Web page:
Eduardo Ayala expected that the March 29 interview with President Gordon B. Hinckley, First Counselor in the First Presidency, might mean a call for him and his wife to serve as missionaries somewhere. It came as a shock when President Hinckley called him to be a member of the Seventy.
Elder Ayala, a regional coordinator for the Church Educational System in Santiago, Chile, has made it a practice since his baptism twenty-one years ago never to withhold his service from the Lord in any way. He accepted the new call; only later, when he had time to think about it, did he begin to be awed by the spiritual responsibility that would be his.
He was sustained as a member of the Seventy, along with nine other men, during the afternoon session of general conference on March 31.
Afterward, the Ayalas shared their joy in the calling with their three children. Eldest son Patricio Eduardo, a photographer by profession, is their bishop in Santiago; he was eager to give the news to their ward the next day. Their daughter, Viviana Ester, lives in Japan, where her husband, a computer expert, is employed. Younger son Ricardo Antonio is a computer science major at the University of Utah in Salt Lake City.
Now fifty-two, Eduardo Ayala was born 3 May 1937 in Coronel, Chile, to Magdonio and Maria Aburto Ayala. He married Blanca Ester Espinoza, a native of Rinconada de Laja, Chile, on 7 February 1959.
Elder Ayala says that he owes his Church membership and activity to the patience and support of his wife. Missionaries of The Church of Jesus Christ of Latter-day Saints first came to their door in 1969. Ester was soon ready to be baptized, but Eduardo was not enthusiastic about the missionaries’ message at first. She waited patiently, and when she agreed to a baptismal date six months after the missionaries began teaching them, he was prepared. Eduardo, Ester, and Patricio were baptized on 21 June 1969. Viviana and Ricardo were baptized later when they reached the age of eight.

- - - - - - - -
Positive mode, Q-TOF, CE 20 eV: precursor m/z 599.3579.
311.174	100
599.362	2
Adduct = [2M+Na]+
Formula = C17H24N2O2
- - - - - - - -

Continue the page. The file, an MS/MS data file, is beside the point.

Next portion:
Sister Ayala “has been my architect,” Elder Ayala says. “I am what you see because of the help of my wife.” He credits her not only with helping him find the gospel but also with helping him shape his own character in ways that make it possible for him to serve the Lord effectively. He notes that the challenges given to him by General Authorities during his years of Church service have been helpful, too; he has always taken pains to meet those challenges, and growth has always been the result.
Eduardo Ayala’s outstanding work in industrial planning for a mining company in Coronel won him a position in Santiago as a planner for three of Chile’s largest enterprises in the early 1970s. It was in Santiago, in 1974, that Elder Boyd K. Packer of the Quorum of the Twelve called him to be a stake president and on the same day issued him the invitation to work in the Church Educational System in Chile. Since then, Elder Ayala has accepted successive calls as president of another stake, as a regional representative, as a temple sealer, as a mission president (in Uruguay), and as a regional representative again.
Sister Ayala says her husband has his own innate qualities that make him an effective leader and servant of the Lord. He communicates well with people and lets them feel his love. “He loves to help them better their lives,” Sister Ayala says. “He doesn’t put any limits on the time it takes him to serve.”
Elder Ayala expresses gratitude for his wife’s constant support and acknowledges the need in handling his new responsibilities to rely on the Lord. He and his wife are eager to serve the Church. “I have no fear in facing this calling, with the Lord for my guide and my wife to help me,” he says.